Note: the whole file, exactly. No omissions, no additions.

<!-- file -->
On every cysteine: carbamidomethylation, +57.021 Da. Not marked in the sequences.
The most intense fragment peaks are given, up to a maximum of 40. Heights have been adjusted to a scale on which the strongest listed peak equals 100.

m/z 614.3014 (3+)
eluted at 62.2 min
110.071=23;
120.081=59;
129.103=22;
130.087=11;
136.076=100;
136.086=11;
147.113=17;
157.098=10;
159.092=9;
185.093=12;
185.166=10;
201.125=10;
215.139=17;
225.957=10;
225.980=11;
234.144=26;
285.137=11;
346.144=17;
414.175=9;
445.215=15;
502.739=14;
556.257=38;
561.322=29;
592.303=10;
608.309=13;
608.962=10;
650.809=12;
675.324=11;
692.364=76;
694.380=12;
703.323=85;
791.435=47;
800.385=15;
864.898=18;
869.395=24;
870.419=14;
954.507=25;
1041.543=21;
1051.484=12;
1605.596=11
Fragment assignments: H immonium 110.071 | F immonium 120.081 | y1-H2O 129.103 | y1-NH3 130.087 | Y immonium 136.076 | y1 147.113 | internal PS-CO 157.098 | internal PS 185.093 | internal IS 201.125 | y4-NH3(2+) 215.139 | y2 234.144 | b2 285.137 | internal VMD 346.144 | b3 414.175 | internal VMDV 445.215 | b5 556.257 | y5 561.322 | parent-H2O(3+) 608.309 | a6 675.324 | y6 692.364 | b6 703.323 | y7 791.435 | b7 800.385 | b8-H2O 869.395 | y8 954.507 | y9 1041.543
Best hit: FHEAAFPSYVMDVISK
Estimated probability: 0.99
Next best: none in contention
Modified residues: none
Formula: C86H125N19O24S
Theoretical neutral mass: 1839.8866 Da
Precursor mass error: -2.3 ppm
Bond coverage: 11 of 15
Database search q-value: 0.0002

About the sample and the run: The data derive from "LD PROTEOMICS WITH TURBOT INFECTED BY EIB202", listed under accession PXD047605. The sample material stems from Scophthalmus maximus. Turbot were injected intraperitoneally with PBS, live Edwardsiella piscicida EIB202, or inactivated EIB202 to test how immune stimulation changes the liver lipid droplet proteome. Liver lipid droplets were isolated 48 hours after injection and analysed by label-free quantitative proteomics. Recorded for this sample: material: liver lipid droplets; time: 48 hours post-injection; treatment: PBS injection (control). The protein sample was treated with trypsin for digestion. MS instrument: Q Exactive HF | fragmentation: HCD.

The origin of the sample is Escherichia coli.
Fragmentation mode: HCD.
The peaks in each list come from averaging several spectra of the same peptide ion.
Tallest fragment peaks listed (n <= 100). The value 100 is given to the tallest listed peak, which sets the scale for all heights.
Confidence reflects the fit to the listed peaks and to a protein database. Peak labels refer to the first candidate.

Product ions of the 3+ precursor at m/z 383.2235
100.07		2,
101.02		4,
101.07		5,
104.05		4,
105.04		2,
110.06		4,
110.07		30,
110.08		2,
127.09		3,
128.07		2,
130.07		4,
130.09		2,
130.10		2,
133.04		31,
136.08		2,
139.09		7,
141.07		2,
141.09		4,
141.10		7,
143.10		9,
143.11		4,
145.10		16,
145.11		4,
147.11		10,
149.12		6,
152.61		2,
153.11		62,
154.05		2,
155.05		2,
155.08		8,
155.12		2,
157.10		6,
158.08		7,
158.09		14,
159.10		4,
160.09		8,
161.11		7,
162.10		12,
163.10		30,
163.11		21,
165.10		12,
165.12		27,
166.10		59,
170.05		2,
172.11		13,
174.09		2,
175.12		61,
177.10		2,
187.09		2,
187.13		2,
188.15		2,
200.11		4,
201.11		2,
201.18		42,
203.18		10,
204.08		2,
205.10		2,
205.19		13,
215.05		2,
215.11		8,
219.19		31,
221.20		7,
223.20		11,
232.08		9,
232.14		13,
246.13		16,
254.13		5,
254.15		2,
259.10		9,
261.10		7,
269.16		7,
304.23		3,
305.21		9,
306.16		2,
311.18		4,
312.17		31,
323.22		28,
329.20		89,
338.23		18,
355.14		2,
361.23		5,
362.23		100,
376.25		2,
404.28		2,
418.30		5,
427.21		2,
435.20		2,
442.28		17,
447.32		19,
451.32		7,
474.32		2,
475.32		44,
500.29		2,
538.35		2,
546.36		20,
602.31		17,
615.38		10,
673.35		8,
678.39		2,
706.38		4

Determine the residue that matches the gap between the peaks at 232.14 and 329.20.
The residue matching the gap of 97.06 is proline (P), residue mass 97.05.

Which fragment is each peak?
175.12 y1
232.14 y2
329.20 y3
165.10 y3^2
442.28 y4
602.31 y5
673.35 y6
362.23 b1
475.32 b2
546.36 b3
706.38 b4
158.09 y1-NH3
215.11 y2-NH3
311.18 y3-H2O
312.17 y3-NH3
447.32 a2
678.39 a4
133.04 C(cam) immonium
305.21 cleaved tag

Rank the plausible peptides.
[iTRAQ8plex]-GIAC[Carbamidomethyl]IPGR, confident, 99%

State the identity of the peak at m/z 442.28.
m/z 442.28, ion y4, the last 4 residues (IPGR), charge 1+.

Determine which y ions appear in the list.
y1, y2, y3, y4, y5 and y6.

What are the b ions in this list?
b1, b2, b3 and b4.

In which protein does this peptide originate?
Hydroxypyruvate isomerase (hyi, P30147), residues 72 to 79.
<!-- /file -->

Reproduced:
On every cysteine: carbamidomethylation, +57.021 Da. Not marked in the sequences.
The most intense fragment peaks are given, up to a maximum of 40. Heights have been adjusted to a scale on which the strongest listed peak equals 100.

m/z 614.3014 (3+)
eluted at 62.2 min
110.071=23;
120.081=59;
129.103=22;
130.087=11;
136.076=100;
136.086=11;
147.113=17;
157.098=10;
159.092=9;
185.093=12;
185.166=10;
201.125=10;
215.139=17;
225.957=10;
225.980=11;
234.144=26;
285.137=11;
346.144=17;
414.175=9;
445.215=15;
502.739=14;
556.257=38;
561.322=29;
592.303=10;
608.309=13;
608.962=10;
650.809=12;
675.324=11;
692.364=76;
694.380=12;
703.323=85;
791.435=47;
800.385=15;
864.898=18;
869.395=24;
870.419=14;
954.507=25;
1041.543=21;
1051.484=12;
1605.596=11
Fragment assignments: H immonium 110.071 | F immonium 120.081 | y1-H2O 129.103 | y1-NH3 130.087 | Y immonium 136.076 | y1 147.113 | internal PS-CO 157.098 | internal PS 185.093 | internal IS 201.125 | y4-NH3(2+) 215.139 | y2 234.144 | b2 285.137 | internal VMD 346.144 | b3 414.175 | internal VMDV 445.215 | b5 556.257 | y5 561.322 | parent-H2O(3+) 608.309 | a6 675.324 | y6 692.364 | b6 703.323 | y7 791.435 | b7 800.385 | b8-H2O 869.395 | y8 954.507 | y9 1041.543
Best hit: FHEAAFPSYVMDVISK
Estimated probability: 0.99
Next best: none in contention
Modified residues: none
Formula: C86H125N19O24S
Theoretical neutral mass: 1839.8866 Da
Precursor mass error: -2.3 ppm
Bond coverage: 11 of 15
Database search q-value: 0.0002

About the sample and the run: The data derive from "LD PROTEOMICS WITH TURBOT INFECTED BY EIB202", listed under accession PXD047605. The sample material stems from Scophthalmus maximus. Turbot were injected intraperitoneally with PBS, live Edwardsiella piscicida EIB202, or inactivated EIB202 to test how immune stimulation changes the liver lipid droplet proteome. Liver lipid droplets were isolated 48 hours after injection and analysed by label-free quantitative proteomics. Recorded for this sample: material: liver lipid droplets; time: 48 hours post-injection; treatment: PBS injection (control). The protein sample was treated with trypsin for digestion. MS instrument: Q Exactive HF | fragmentation: HCD.

The origin of the sample is Escherichia coli.
Fragmentation mode: HCD.
The peaks in each list come from averaging several spectra of the same peptide ion.
Tallest fragment peaks listed (n <= 100). The value 100 is given to the tallest listed peak, which sets the scale for all heights.
Confidence reflects the fit to the listed peaks and to a protein database. Peak labels refer to the first candidate.

Product ions of the 3+ precursor at m/z 383.2235
100.07		2,
101.02		4,
101.07		5,
104.05		4,
105.04		2,
110.06		4,
110.07		30,
110.08		2,
127.09		3,
128.07		2,
130.07		4,
130.09		2,
130.10		2,
133.04		31,
136.08		2,
139.09		7,
141.07		2,
141.09		4,
141.10		7,
143.10		9,
143.11		4,
145.10		16,
145.11		4,
147.11		10,
149.12		6,
152.61		2,
153.11		62,
154.05		2,
155.05		2,
155.08		8,
155.12		2,
157.10		6,
158.08		7,
158.09		14,
159.10		4,
160.09		8,
161.11		7,
162.10		12,
163.10		30,
163.11		21,
165.10		12,
165.12		27,
166.10		59,
170.05		2,
172.11		13,
174.09		2,
175.12		61,
177.10		2,
187.09		2,
187.13		2,
188.15		2,
200.11		4,
201.11		2,
201.18		42,
203.18		10,
204.08		2,
205.10		2,
205.19		13,
215.05		2,
215.11		8,
219.19		31,
221.20		7,
223.20		11,
232.08		9,
232.14		13,
246.13		16,
254.13		5,
254.15		2,
259.10		9,
261.10		7,
269.16		7,
304.23		3,
305.21		9,
306.16		2,
311.18		4,
312.17		31,
323.22		28,
329.20		89,
338.23		18,
355.14		2,
361.23		5,
362.23		100,
376.25		2,
404.28		2,
418.30		5,
427.21		2,
435.20		2,
442.28		17,
447.32		19,
451.32		7,
474.32		2,
475.32		44,
500.29		2,
538.35		2,
546.36		20,
602.31		17,
615.38		10,
673.35		8,
678.39		2,
706.38		4

Determine the residue that matches the gap between the peaks at 232.14 and 329.20.
The residue matching the gap of 97.06 is proline (P), residue mass 97.05.

Which fragment is each peak?
175.12 y1
232.14 y2
329.20 y3
165.10 y3^2
442.28 y4
602.31 y5
673.35 y6
362.23 b1
475.32 b2
546.36 b3
706.38 b4
158.09 y1-NH3
215.11 y2-NH3
311.18 y3-H2O
312.17 y3-NH3
447.32 a2
678.39 a4
133.04 C(cam) immonium
305.21 cleaved tag

Rank the plausible peptides.
[iTRAQ8plex]-GIAC[Carbamidomethyl]IPGR, confident, 99%

State the identity of the peak at m/z 442.28.
m/z 442.28, ion y4, the last 4 residues (IPGR), charge 1+.

Determine which y ions appear in the list.
y1, y2, y3, y4, y5 and y6.

What are the b ions in this list?
b1, b2, b3 and b4.

In which protein does this peptide originate?
Hydroxypyruvate isomerase (hyi, P30147), residues 72 to 79.